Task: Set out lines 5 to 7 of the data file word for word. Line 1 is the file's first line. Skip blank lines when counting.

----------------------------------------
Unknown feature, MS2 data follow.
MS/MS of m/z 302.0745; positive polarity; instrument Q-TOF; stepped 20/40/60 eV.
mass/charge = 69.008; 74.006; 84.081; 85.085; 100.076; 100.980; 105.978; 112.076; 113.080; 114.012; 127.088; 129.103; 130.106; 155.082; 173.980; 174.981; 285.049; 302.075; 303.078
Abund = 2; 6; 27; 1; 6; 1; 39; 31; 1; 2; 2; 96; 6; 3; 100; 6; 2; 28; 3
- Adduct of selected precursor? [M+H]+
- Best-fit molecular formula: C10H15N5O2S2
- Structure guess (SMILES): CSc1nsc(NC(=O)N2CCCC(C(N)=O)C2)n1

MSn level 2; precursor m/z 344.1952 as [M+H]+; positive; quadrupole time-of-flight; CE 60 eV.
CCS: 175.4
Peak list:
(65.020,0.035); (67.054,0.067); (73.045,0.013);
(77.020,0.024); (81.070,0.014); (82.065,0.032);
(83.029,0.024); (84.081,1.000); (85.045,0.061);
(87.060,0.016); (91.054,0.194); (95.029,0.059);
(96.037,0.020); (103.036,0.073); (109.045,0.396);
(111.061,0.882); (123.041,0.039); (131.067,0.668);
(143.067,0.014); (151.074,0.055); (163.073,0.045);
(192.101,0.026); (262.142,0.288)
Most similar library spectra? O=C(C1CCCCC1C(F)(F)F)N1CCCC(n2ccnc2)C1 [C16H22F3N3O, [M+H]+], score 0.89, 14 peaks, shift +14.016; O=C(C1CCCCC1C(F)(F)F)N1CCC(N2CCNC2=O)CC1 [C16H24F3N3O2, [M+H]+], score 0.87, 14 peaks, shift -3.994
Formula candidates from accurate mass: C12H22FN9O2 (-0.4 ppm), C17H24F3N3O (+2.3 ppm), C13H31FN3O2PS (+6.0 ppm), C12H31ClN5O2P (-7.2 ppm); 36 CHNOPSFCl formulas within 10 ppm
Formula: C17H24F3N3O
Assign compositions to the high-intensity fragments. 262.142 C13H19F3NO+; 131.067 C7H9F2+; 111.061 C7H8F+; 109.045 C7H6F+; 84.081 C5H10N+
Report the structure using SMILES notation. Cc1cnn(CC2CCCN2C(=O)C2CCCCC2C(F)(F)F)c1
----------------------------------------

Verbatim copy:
- Adduct of selected precursor? [M+H]+
- Best-fit molecular formula: C10H15N5O2S2
- Structure guess (SMILES): CSc1nsc(NC(=O)N2CCCC(C(N)=O)C2)n1